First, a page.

The former PM said his successor had never argued in favour of leaving the EU before the referendum campaign in 2016.
He also condemned his 'sharp practice' of suspending Parliament in the run-up to the Brexit date - and warned the Tories face 'disaster' unless Remainer rebels who were brutally ousted from the party are allowed to return.
The outspoken assault on Mr Johnson came in an interview with presenter Tom Bradby ahead of the publication of Mr Cameron's long-awaited memoirs this week.
David Cameron delivered a searing verdict on Boris Johnson in an interview with ITV's Tom Bradby ahead of the publication of his long-awaited memoirs this week
During the interview, Mr Cameron condemned Mr Johnson's 'sharp practice' of suspending Parliament in the run-up to the Brexit date
Mr Cameron sat down with ITV's Tom Bradby (pictured right) for an extended interview
Mr Cameron said he had never heard Mr Johnson argue in favour of cutting ties with Brussels before the referendum.
'I spoke to him at length about it and I said, 'Boris you've never been in favour of leaving the EU, so why now there's a better deal on offer, are you in favour of leaving now,' Mr Cameron said.
'My conclusion is; he thought that the Brexit vote would be lost but he didn't want to give up the chance of being on the romantic, patriotic nationalistic side of Brexit.'
Mr Johnson very publicly wavered between supporting Leave and Remain as the crucial national vote loomed in 2016.
Mr Cameron said: 'Minutes before he went out to explain why he was going to be on the side of Brexit, he sent me a text saying, ''Brexit will be crushed like a toad under the harrow.''
'But I can only conclude that... he thought it was going to lose and that's why he made the choice.'
Mr Cameron was asked about Mr Johnson's tactics in deciding to prorogue Parliament until October 14, in the face of opposition from Remainer MPs.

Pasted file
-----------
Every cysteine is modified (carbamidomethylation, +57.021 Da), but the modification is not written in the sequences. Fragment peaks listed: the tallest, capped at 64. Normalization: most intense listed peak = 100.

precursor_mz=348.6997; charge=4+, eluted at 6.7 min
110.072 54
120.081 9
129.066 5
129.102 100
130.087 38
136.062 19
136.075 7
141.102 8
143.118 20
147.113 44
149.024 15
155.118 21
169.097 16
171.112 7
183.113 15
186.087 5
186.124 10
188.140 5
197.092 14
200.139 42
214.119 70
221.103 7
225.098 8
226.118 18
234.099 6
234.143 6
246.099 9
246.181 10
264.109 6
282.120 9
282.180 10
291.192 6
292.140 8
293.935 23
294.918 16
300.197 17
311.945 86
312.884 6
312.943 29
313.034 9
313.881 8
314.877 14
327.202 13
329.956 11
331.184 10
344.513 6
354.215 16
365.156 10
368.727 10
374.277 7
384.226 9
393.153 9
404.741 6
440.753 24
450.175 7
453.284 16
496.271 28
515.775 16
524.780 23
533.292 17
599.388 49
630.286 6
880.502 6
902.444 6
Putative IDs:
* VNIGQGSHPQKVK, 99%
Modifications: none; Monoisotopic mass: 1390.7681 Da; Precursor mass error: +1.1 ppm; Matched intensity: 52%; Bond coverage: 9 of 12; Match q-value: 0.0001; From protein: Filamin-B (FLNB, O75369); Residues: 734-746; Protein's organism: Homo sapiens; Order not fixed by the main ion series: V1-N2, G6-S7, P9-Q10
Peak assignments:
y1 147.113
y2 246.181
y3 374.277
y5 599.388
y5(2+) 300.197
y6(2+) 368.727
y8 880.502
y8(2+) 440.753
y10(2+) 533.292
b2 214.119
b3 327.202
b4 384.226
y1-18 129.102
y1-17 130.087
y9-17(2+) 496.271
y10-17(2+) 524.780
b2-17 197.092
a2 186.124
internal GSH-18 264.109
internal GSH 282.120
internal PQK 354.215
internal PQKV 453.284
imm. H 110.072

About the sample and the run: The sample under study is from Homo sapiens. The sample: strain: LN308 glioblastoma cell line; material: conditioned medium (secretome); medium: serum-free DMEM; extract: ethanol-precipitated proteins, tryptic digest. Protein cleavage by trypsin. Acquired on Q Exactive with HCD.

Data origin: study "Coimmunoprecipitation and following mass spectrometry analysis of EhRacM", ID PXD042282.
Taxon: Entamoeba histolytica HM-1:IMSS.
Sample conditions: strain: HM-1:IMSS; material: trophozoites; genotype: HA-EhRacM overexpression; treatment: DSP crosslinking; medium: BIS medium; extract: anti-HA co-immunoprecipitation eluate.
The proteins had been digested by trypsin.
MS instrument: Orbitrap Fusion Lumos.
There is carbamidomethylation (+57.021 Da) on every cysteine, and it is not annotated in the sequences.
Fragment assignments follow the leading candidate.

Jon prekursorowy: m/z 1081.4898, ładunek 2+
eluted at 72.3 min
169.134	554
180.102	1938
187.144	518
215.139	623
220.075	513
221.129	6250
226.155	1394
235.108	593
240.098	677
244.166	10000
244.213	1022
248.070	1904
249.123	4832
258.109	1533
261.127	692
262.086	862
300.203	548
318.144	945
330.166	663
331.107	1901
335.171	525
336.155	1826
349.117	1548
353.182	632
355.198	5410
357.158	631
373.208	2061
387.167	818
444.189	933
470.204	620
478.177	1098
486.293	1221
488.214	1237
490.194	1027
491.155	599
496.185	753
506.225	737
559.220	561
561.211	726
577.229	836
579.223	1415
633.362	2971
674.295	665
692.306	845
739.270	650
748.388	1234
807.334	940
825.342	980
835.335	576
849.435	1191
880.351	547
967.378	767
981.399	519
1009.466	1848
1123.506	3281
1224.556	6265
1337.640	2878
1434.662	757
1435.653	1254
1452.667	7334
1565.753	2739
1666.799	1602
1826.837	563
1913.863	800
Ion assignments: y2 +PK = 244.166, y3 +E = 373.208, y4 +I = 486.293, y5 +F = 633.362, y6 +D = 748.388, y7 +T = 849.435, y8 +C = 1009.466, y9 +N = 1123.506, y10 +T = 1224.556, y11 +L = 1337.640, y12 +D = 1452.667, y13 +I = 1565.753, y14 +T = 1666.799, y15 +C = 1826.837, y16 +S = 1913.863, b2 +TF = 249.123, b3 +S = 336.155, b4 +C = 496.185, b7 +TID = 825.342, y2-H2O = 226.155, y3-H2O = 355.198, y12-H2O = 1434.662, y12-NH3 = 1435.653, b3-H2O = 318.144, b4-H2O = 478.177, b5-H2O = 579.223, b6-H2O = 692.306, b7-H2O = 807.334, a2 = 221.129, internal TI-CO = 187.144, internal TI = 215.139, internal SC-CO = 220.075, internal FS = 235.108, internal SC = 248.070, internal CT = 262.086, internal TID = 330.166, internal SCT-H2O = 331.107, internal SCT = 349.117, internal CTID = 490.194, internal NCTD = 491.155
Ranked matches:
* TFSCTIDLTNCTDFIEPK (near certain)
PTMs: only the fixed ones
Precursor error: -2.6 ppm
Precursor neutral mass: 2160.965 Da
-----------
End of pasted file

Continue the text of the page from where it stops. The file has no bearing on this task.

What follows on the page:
Scottish judged ruled last week that the move was illegal, although the English courts decided otherwise. The Supreme Court is due to start hearing arguments tomorrow in a titanic clash.
Mr Cameron said: 'I don't think, it was illegal, It looked to me, from the outside, like rather sharp practice of trying to restrict the debate and I thought it was actually from his point of view probably counterproductive.
'In the end, we have to work through parliament, and you can't deny the arithmetic of parliament and the majorities there are in parliament.'
Mr Cameron said he had never heard Mr Johnson (pictured in Luxembourg today) argue in favour of cutting ties with Brussels before the referendum
He also slammed Mr Johnson for expelling 21 MPs from the Parliamentary party after they rebelled to back legislation ruling out No Deal. Amber Rudd later resigned from the Cabinet and gave up the whip in solidarity with the mutineers.
'I obviously disagree with the idea of taking away the whip from 21 hard-working, loyal Conservatives.
'I think that was a bad decision, if it isn't reversed, it will be I think a disastrous decision.
'I hope that Boris will get a deal in Brussels, he will come back, try and bring parliament together to back that deal - I don't see why those 21 people shouldn't be restored to the Conservative whip.
'If they're not, I really worry about what could happen.'